Art in Print
Sir Elton John’s modernist photography show corrects Tate Modern error
The Radical Eye: Modernist Photography from the Sir Elton John Collection features a collection of vintage prints that Sir Elton began collecting when he finally sobered up in 1990. Exhibiting works by Man Ray and Alexandr Rodchenko, the exhibition offers a look at the Modernist period.
The exhibition is a significant one for the Tate even more so since the museum dismissed photography until 2009. France Morris, director of Tate Modern, explains “Tate, which only began collecting photography strategically in 2009, has very little material from this seminal moment in its collection”.
Via: The i
‘You’re only here for the Culture!’ Is Hull getting its buzz back?
Hull might not be a big or noisy city, but there is plenty going on. Hull has been named next year’s official UK City of Culture, and although the official opening is not until January the buzz has already begun. Over the summer a number of artistic ventures took centre stage in the city, like the Spencer Tunick installation which saw thousands of locals stripped naked and painted blue to celebrate the city’s relationship with the sea. The city will also be host to the Turner Prize next year.
Via: The Guardian
Sotheby’s Reports $54.5 Million Loss in 3rd Quarter
On Monday Sotheby’s reported a loss of $54.5 million, a decline which the auction house says they expected. Whilst Sotheby’s prediction of the loss was due to the change in timing of the summer contemporary art sales in London, analysts suggest the performance was a result of market forces, far beyond Sotheby’s control.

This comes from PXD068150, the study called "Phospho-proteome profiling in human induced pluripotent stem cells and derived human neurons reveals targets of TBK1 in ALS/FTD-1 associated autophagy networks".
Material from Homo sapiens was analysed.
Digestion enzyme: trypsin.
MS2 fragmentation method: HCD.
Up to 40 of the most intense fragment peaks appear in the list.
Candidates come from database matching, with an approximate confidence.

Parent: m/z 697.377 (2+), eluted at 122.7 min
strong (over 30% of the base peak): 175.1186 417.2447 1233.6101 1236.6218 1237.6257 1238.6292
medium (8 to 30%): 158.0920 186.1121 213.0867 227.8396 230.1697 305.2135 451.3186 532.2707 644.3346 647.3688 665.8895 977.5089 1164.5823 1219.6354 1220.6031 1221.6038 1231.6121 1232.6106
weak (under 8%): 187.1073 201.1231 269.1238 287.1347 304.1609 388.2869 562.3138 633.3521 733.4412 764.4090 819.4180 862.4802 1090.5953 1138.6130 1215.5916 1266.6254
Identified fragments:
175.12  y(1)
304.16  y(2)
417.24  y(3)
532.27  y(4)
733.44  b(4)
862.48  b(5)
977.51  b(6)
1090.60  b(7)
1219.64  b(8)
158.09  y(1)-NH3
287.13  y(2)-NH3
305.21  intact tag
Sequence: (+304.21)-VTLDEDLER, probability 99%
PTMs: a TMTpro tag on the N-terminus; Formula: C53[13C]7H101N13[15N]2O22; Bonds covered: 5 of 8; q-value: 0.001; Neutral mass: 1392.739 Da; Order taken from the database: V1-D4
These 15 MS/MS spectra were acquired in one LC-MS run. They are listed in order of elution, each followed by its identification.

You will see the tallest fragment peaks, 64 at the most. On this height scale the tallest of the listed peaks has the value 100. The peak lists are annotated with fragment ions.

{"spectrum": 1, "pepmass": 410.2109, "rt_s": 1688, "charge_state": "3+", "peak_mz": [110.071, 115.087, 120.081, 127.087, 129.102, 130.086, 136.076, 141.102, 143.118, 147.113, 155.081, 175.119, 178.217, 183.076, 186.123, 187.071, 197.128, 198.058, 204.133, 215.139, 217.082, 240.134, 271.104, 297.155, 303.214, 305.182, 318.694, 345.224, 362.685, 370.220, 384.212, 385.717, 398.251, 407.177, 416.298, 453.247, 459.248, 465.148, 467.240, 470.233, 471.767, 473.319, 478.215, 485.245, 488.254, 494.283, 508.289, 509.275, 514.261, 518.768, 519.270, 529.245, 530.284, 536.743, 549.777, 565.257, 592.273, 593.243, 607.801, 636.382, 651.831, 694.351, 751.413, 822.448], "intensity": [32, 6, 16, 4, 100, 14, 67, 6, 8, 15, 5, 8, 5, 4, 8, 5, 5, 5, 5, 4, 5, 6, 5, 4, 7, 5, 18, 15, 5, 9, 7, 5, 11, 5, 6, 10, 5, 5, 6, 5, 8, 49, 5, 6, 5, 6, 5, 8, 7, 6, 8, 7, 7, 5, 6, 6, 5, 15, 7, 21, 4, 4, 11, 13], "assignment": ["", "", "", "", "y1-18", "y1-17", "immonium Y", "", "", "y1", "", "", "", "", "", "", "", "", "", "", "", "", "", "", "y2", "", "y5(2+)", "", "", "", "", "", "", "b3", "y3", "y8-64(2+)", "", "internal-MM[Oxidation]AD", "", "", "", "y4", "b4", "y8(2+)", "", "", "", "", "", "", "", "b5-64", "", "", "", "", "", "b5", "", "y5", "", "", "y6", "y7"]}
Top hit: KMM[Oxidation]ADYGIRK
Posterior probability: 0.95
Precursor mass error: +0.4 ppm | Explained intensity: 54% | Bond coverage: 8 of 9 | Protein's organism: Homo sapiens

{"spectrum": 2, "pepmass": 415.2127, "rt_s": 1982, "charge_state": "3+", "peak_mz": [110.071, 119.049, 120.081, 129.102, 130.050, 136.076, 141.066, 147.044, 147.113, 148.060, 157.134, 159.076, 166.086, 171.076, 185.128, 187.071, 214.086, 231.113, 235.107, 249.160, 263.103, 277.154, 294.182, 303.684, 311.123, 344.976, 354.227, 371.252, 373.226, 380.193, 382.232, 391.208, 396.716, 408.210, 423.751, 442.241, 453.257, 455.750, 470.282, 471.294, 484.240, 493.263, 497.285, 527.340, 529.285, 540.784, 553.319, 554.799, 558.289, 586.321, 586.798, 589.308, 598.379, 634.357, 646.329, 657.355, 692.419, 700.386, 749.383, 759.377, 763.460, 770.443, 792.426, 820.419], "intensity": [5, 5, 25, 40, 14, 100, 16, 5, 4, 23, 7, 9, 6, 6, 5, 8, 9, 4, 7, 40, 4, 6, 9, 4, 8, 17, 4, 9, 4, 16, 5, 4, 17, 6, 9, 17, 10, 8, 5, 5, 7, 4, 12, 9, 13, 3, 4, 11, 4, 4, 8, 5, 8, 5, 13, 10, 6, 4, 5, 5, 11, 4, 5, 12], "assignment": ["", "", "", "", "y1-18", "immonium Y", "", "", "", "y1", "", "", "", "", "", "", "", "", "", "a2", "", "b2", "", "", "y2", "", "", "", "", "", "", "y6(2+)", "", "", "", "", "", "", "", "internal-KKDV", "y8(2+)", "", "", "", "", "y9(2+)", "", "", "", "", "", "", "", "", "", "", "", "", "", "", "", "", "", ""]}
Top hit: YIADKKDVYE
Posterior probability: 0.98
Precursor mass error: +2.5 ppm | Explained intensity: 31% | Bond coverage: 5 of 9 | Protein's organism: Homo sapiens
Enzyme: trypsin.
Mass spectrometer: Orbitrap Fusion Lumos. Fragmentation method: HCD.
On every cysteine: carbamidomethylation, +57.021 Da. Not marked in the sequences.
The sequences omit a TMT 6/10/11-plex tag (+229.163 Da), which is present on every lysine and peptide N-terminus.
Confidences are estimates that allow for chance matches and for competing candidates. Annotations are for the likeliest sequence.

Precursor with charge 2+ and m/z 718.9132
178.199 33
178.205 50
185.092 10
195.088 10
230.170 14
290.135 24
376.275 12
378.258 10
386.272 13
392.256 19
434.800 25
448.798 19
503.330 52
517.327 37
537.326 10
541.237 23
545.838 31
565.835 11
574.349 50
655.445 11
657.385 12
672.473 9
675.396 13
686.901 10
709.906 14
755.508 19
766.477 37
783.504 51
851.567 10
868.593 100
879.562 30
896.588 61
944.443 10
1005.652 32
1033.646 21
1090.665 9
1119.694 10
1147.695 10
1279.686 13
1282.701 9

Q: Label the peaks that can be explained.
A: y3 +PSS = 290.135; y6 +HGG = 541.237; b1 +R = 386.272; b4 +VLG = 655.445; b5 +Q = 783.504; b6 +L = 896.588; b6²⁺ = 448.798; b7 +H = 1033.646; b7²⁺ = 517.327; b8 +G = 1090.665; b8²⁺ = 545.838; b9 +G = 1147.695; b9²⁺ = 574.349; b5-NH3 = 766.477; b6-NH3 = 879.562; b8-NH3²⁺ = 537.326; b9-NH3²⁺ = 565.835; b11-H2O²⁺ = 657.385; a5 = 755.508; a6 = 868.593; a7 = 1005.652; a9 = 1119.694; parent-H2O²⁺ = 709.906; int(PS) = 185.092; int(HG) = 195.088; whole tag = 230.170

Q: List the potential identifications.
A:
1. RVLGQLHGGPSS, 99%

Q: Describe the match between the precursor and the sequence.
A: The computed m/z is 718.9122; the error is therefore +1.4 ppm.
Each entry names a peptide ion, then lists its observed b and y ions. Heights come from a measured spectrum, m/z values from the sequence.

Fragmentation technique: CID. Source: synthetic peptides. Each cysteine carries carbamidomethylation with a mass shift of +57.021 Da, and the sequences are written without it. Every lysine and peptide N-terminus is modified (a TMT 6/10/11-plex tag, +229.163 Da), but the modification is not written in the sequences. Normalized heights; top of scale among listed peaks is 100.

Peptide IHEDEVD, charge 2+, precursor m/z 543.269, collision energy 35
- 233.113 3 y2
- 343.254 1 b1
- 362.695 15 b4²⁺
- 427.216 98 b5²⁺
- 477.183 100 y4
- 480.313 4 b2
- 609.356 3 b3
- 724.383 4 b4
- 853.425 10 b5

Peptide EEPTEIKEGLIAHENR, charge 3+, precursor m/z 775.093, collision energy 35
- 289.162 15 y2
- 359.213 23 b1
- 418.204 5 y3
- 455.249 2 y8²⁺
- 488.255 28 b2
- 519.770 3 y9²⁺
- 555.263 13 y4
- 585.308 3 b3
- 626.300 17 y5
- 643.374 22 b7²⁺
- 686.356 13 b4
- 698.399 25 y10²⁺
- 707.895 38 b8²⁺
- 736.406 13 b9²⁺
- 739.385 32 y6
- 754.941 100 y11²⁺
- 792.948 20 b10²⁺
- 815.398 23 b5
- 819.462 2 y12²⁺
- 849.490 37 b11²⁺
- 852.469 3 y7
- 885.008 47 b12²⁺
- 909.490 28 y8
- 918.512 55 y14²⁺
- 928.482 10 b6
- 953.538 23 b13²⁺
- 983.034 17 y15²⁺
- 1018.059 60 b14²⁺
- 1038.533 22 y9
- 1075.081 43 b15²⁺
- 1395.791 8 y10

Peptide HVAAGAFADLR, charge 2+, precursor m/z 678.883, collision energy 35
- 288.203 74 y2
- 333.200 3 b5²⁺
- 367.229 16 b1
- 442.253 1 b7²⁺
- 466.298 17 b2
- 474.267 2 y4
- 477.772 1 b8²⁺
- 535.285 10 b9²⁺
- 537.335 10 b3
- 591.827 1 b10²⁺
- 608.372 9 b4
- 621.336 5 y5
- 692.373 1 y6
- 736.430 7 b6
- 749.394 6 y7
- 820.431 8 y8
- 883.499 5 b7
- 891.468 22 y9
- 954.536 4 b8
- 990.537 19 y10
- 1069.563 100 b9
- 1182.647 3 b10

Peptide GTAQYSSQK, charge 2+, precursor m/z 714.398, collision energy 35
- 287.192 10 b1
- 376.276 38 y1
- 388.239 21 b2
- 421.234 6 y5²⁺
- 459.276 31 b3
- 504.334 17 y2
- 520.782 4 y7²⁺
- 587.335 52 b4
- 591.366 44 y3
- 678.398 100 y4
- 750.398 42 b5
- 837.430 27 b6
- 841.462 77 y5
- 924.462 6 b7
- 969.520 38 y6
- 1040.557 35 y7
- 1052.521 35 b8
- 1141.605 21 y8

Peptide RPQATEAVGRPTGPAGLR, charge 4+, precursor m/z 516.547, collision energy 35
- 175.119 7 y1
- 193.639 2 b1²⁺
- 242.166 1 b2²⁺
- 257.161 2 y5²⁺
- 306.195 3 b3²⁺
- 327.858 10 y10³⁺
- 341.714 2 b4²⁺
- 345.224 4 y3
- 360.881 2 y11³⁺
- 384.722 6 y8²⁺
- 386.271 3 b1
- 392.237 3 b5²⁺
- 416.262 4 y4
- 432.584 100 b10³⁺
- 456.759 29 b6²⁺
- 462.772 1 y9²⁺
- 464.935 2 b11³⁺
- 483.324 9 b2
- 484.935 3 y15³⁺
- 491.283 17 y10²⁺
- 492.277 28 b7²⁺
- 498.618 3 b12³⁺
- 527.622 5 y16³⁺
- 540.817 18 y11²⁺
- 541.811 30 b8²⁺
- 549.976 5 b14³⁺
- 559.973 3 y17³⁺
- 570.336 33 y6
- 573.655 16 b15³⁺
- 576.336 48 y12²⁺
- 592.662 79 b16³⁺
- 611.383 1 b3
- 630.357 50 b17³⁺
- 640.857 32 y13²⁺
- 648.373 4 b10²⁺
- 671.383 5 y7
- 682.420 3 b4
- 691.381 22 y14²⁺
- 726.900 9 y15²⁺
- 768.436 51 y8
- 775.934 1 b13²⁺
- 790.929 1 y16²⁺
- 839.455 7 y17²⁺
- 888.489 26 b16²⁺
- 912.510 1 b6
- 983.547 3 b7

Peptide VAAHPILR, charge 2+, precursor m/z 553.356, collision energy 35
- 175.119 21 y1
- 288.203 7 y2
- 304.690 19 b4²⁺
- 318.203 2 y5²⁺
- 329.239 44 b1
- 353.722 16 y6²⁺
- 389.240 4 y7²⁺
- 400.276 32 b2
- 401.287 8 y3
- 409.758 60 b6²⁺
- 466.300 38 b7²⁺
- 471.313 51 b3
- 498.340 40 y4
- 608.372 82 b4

David Schick, lead luxury analyst at Consumer Edge Research explains “we’ve had a long period of art inflation, and now we’ve started a period of a softer art market, which creates uncertainty”. Sotheby’s expect to see lower sales in the 4th quarter.
Via: The New York Times
Yasser Arafat museum to open in his old West Bank headquarters
After twelve years since Yasser Arafat’s death, a museum of the life of the Palestinian leader opens this week in the West Bank complex where he spent his last years under Israeli siege. The museum has been years in the making and has cost $7m (£5.6m) to construct and is housed in a sleek white building a short walk from Arafat’s mausoleum, where his body was brought from France for burial. It traces Arafat’s life indelibly associated with the Palestinian experience and includes the preserved suite of modest rooms he inhabited in the muqata, his Ramallah headquarters.
It explores almost 100 years of Palestinian history, taking in the Nakba – “the catastrophe”, as Palestinians call the period leading up to and following the creation of the state of Israel in 1948 - up to Arafat’s death in still contested circumstances near Paris in 2004.
The museum’s inauguration, and its deliberate appeal to the memory of the single overarching political figure in recent Palestinian history, comes at a time when Arafat’s Fatah movement, the Palestine Liberation Organisation (PLO), and indeed the Palestinian people, have never appeared more divided, with Fatah ruling on the West Bank and the Islamist group Hamas controlling Gaza.
Via: The Guardian
More in Art in Print